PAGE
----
A recent report in the UK Guardian said older people are almost four times more likely to have shared fake news on Facebook than the younger generation, according to research published in the journal Science.
During the 2016 US presidential election, journalists began noticing a rash of viral made-up stories on Facebook.
Bizarrely, many of the pages appeared to be posted by people from the Balkans and, after BuzzFeed reported on an unusual cluster of pages, reporters flocked to a small town called Veles in Macedonia.
“The Americans loved our stories and we make money from them,” one faker told the BBC. “Who cares if they are true or false?”
Nigeria is no different from what is happening around the world and how Fake news is shaping so many lives and things across the world.
Recall that there was a viral report 2016/2017 when the rumor filtered in on Social media that President Muhammadu Buhari had died, there were all sorts of pictures going round, audio and fake videos to buttress the claim and many adults kept sharing it until he appeared in a photo with members of his party and leaders af the National Assembly who visited him in London.
Fake news has truly found its way into our lives and as many media organisations try to battle the menace, many others, mostly online bloggers believe sharing the story first whether it is true or not is the first thing just for the share and likes.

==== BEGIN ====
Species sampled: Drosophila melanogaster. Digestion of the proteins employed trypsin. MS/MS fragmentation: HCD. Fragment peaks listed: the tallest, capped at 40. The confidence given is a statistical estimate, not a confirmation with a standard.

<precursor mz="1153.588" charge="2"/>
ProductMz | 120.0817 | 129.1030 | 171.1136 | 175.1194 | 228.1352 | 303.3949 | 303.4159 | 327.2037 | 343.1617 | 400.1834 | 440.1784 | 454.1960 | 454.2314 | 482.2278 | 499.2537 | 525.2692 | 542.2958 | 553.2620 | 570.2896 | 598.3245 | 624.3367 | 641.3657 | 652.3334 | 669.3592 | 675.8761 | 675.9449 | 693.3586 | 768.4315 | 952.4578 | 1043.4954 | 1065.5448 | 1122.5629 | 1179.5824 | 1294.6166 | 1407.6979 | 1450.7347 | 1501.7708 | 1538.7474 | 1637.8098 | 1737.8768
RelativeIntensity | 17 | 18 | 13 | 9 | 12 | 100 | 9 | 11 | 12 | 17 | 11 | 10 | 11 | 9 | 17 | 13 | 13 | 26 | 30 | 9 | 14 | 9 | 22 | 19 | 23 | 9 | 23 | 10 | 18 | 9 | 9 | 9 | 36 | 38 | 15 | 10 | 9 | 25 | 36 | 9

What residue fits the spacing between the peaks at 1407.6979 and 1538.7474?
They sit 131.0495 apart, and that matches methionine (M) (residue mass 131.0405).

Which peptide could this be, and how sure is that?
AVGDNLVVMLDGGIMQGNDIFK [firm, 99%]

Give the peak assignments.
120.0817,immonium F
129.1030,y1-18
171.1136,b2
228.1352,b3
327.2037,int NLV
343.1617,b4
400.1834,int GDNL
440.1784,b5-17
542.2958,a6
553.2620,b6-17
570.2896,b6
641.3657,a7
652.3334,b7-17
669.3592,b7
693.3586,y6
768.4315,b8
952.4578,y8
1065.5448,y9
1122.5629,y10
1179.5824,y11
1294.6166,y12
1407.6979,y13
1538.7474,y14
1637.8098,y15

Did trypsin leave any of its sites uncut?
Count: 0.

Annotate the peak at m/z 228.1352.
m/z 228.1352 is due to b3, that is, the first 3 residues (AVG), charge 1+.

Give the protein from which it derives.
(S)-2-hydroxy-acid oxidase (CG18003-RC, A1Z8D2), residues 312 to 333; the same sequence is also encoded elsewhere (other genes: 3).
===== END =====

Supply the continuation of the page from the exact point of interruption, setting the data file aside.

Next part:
Blogger @juliet_mimi of Fabmimi Blog speaking on the Bumper Breakfast, a morning show on MiTV that “it is wrong to share stories without verifying the source or content because what you are sharing could be wrong or a likes”.
According to her, “many bloggers don’t care, they are only interested in the Likes and Share which increases the traffic for them and Google pays them for that so they are truly not interested in what the true story is.
She particularly decried the situation where some persons posted that a certain clergyman had died and she got confirmation that the man was alive but people kept posting R.I.P on the particular story and post.
“We need to activate our self-censorship mode because things are no longer what they used to be, you write a story that is false about someone and you can be sued so people need to be responsible with the things they write and be responsible for whatever they put out on their social media handles.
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